Plus, of course the biggest problem is that, in cricket, you don’t actually try to hit each ball. The skill is what to leave and what to hit as you only get one life. In baseball you can have 9.
I think we are back to the OP, they aren’t really comparable sports.
Complete different skill sets as explained by Novelty Bobble. And tbh, they don’t even look similar. I mean here is a video of Michael Holding, one of the great cricket fast bowlers noted for his beautiful run-up and action. And here is Roger Clemens. Personally I find the former a lot more elegant but that’s besides the point. It’s clear that we are talking about very different skills and I doubt either one would be much good at the other.
worth mentioning that the wonderful Michael Holding, as mentioned by Lantern above, had the nickname “Whispering Death”…due to his elegant delivery and determined effort to remove your head.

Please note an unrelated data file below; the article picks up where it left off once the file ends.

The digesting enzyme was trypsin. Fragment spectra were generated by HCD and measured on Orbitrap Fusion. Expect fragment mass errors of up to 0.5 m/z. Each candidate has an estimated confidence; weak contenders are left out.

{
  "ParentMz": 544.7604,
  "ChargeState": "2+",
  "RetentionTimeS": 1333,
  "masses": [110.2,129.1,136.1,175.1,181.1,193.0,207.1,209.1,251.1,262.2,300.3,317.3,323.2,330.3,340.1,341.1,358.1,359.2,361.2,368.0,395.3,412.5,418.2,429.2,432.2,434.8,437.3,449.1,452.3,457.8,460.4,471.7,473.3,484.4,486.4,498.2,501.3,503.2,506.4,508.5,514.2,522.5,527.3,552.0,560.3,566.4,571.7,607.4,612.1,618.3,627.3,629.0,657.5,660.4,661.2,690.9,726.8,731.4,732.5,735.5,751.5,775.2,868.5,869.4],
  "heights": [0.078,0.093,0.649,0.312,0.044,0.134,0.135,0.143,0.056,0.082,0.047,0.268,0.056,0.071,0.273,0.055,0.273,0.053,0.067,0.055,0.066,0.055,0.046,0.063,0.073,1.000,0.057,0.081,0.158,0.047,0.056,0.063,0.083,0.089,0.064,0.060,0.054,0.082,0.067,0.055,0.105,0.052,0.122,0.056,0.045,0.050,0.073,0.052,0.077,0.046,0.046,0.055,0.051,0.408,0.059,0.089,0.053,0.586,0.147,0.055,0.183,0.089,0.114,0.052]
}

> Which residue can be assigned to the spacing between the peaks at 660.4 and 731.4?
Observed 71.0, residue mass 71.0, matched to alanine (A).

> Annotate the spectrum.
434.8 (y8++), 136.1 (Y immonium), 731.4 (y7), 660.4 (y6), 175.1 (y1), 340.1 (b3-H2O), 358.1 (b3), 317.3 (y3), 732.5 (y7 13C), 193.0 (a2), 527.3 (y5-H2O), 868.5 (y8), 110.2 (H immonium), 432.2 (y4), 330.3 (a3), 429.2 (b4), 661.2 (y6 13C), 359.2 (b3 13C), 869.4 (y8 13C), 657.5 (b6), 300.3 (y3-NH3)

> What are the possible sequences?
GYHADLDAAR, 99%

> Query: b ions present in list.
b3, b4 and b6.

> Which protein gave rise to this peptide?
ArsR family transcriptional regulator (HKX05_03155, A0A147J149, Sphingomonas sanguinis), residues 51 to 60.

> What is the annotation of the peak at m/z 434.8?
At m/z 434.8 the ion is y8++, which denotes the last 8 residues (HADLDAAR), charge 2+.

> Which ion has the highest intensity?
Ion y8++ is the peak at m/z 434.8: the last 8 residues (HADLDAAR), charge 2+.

I just looked at some cricket bowling videos on YouTube and I don’t think they can be compared.
An important thing to remember about pitching a baseball is the sheer violence of the act. It’s enormously destructive on the person doing the pitching. On every pitch the shoulder and elbow of the pitcher are marginally damaged. Bill James once wrote something like “Remember that every pitcher is on a downward slope in terms of pitching ability from their very first pitch in little league. The problem is that it’s almost impossible to tell where they are on the slope and how high they started.”